No matter what your plans today, I wish everyone a safe and fun Fourth of July. But please take time to remember those veterans whose lives have been impacted serving our country. Some of them and their families have paid a very high price because Freedom isn’t free.

Leave a comment to be entered to win a copy of Roping the Rancher. 

Updated: July 4, 2018 — 6:41 am

A Source of Inspiration

As much as I’d like to regularly get to travel in the West, I only get to visit every few years. So as a writer of contemporary western romance, I look for inspiration in other ways — movies, TV shows, reading other authors’ books. Another way is by reading magazines that focus on various aspects of the West. For instance, in my book Home on the Ranch, the heroine, Ella Garcia, was inspired by Amie and Jolie Sikes, the sister duo behind the junking and repurposed decor empire known as Junk Gypsy. As I watched their TV show, Ella started to form in my head. I sent Amie and Jolie copies of the book dedicated to them when it came out. They were sweet to write me back and send me a Junk Gypsy mug which I drink out of all the time. So when I saw this copy of Cowgirl magazine with them on the cover, I had to pick it up.

Inside was more inspiration for characters’ style choices, whether it be western clothing or jewelry, furniture for their homes, or the homes themselves, as well as articles about western life. There’s even an article in this issue about a cattle drive in Florida, the Great Florida Cattle Drive.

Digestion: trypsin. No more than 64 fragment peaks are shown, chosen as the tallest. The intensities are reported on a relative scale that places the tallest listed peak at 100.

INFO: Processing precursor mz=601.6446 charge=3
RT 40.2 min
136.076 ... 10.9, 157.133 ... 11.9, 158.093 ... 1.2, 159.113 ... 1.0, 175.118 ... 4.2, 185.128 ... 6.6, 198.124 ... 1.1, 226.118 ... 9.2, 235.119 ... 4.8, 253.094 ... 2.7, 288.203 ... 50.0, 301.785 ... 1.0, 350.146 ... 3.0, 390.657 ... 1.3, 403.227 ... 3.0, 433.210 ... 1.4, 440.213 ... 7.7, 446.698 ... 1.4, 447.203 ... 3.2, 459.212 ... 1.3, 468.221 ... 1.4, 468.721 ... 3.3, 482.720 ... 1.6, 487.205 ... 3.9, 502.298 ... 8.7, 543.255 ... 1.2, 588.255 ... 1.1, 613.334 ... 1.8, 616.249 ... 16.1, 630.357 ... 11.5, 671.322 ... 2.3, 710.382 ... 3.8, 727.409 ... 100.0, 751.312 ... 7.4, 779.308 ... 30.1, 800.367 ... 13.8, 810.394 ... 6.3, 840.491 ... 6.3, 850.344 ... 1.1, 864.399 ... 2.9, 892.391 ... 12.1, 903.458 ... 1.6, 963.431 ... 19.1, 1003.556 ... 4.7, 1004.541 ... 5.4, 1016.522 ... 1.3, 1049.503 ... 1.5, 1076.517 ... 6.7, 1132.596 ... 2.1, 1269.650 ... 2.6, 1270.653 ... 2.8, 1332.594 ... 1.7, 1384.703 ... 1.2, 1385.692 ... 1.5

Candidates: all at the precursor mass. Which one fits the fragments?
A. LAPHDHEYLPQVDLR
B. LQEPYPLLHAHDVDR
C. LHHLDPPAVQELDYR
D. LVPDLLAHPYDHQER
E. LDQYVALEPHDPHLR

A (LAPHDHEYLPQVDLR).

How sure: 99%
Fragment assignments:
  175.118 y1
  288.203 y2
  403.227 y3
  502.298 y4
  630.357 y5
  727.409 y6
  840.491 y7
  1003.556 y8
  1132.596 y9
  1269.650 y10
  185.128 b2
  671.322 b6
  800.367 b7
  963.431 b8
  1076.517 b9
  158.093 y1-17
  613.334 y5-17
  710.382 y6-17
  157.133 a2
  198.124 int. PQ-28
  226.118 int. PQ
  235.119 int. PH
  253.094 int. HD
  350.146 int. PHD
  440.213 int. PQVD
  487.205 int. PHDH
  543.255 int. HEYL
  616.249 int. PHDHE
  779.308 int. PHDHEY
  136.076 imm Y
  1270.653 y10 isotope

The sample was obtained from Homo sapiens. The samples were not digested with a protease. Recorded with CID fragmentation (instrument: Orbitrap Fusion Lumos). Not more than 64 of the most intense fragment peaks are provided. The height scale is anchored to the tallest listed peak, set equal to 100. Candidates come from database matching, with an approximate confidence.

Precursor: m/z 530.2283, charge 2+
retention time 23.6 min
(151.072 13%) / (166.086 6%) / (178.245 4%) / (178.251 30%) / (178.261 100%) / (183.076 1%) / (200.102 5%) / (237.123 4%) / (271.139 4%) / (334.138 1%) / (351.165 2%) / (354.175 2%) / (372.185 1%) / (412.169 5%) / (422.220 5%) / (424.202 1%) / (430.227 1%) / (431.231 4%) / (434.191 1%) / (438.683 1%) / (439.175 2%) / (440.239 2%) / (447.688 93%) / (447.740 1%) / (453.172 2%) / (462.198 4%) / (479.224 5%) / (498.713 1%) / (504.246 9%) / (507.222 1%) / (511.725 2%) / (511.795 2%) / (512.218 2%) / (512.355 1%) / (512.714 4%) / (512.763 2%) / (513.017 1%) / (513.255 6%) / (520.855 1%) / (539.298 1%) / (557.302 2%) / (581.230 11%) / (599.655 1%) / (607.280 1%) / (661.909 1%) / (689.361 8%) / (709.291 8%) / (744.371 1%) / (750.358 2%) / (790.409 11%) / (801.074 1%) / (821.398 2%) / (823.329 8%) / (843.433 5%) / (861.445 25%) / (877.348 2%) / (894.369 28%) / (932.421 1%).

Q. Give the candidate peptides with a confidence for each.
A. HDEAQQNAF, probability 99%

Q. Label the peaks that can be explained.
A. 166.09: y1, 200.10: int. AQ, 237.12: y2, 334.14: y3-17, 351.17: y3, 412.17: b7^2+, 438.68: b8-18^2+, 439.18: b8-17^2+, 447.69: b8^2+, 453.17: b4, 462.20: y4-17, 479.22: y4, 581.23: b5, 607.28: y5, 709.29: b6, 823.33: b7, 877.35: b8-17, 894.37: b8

The same can be said of magazines such as Cowboys & Indians. Plus, who can resist Sam Elliott on the cover, right? In this particular issue from a couple of years ago, Elliott talks about his Netflix show The Ranch. There are also articles about camping across the West, Ernest Hemingway’s time in Idaho, and Muscogee/Creek artist Joy Harjo. Even the ads have beautiful imagery of expansive Western vistas, gorgeous Western-style homes and decor, Wrangler jeans (known to be worn by cowboys far and wide), and useful information such as the list prices for ranches that are for sale.

Sometimes all it takes is one image to set a writer’s mind down a path that ends up with a completed novel. I’m a visual person, so I’m continually inspired by the things I see — whether in person on on the glossy pages of a magazine.

Do you all enjoy Western-themed magazines? What are some of your favorites?

Updated: May 27, 2018 — 10:57 pm